Gluten Free Sensory Bins

Sensory bins are great for building fine motor, math, science, and language skills. However, some items used in sensory bins may contain gluten.  My daughter has Celiac Disease, so she cannot eat wheat, oats, or barley.  When she was in school, we had to modify what she could play with in this center because it would get on her hands. This could cause problems if any crumbs or residue was left on her fingers when she ate lunch or snack. This post will give options for making the sensory center gluten free and fun.

Gluten Free Pasta Sensory Bins

The BIG BONUS is gluten free pasta is much sturdier than wheat pasta.  My grandchildren LOVE to play with it over and over again.  They scoop, pour, bang, and drop it.  The gluten free pasta is like the Energizer Bunny.  It just keeps on going!

Gluten Free Sensory


  • Gluten free pasta of different shapes and sizes (Walmart)
  • McCormick food coloring (red, yellow, and blue)
  • Gluten free distilled vinegar (Great Value brand at Walmart)
  • Gallon plastic baggies
  • Plastic gloves
  • Large plastic tub or sensory table
  • Scoops, tongs, clips, small bowls
  • Small manipulatives (see pictures below)

As always, check the products you purchase to ensure they are gluten free.  The products above are listed as gluten free on their websites and/or labels. Sometimes, companies will change ingredients.  Please check the labels or call the company if you have any questions.  If you are a teacher, ask the child’s parents if you have any questions.  I appreciated my daughter’s teachers asking first.  This helped us find alternatives that would allow her to participate too.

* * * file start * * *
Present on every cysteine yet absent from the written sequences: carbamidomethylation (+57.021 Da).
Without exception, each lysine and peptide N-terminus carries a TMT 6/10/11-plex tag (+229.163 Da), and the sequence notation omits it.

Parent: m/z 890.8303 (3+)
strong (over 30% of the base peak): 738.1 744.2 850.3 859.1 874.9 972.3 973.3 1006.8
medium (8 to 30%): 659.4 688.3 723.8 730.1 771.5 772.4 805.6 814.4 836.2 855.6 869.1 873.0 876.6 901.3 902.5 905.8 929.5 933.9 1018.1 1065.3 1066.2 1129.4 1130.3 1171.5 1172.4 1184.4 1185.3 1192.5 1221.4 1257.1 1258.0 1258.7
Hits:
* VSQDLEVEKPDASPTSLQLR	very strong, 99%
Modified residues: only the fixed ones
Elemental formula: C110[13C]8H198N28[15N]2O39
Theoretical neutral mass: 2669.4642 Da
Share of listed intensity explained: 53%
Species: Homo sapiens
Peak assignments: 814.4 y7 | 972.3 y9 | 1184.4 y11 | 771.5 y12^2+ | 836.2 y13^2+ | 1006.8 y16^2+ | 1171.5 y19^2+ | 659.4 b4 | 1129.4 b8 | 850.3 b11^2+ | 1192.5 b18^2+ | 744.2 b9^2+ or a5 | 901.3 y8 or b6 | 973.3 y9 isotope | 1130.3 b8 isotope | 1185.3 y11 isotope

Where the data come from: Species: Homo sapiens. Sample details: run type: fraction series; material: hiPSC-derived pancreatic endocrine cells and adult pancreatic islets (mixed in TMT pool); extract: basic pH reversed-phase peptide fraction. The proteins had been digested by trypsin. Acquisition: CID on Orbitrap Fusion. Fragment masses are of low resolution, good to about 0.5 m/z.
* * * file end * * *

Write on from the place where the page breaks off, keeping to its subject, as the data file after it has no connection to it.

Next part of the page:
• Pour pasta into large plastic baggies – one for each color.
  • The pasta is already yellow, so it is ready.
  • Mix 1/4 cup vinegar with a few drops of the desired color into the bag.
  • For orange, mix equal parts of red and yellow.
  • For brown, follow the directions on the McCormick coloring guide on the back of the box. If it gets too dark or green, add in a few drops of red.
  • Mix in baggie until pasta changes to the desired color.
  • Drain the excess liquid out of plastic bag.
  • Line a large cookie sheet or baking tray with foil.
  • Pour pasta onto cookie sheet. (see picture above)
  • Pasta can air dry over night or can be placed in an oven on warm for 15-20 minutes.
  • If using the oven method, turn pasta halfway through the process.
  • Use plastic gloves to keep any dripping color off of your hands.

Store the pasta in a plastic tub or other container and use multiple times.

Differentiated Sensory Bins

FIRST, have the children free explore with scoops and containers.  They will explore concepts such as size, shape, capacity (filling up different sized containers).

  1. Play I SPY or the Camouflage Game.  Place the same color of bear counters or other small objects in the tub and let the children take turns hiding the objects.
  2. Add in lids of different sizes with the pasta.  Have the children sort by size, shape, color, and texture.  The small pasta and lids will help young children strengthen their fine motor skills.
  3. Add in different sized pompoms. The children can learn vocabulary such as hard, soft, long, short, small, and large.

Math and Fine Motor Sensory Bins


  • Begin with the pasta, scoops, and bowls.
  • Next add different sized containers, and tongs.
  • After a few days, add other objects.
  • Always supervise young children when they are playing with small objects.

Sensory Bin Art


  • Use some pasta for art projects.
  • Elmer’s Glue is gluten free as listed on their website.
  • Always check the company website before using a craft product.
The following two tabs change content below.
Kathy Griffin is an early childhood teacher, educational consultant, mother, and a “Nana K” who writes about teaching young children through hands-on play, music, and movement.  Kathy's daughter has Down Syndrome, Celiac Disease, and Type I Diabetes.  Her passion is to help teachers and families find fun activities that help all children learn. Connect with Kathy on her blog, Learn and Play with Nana K,  Facebook, and Pinterest.

Latest posts by Kathy Griffin (see all)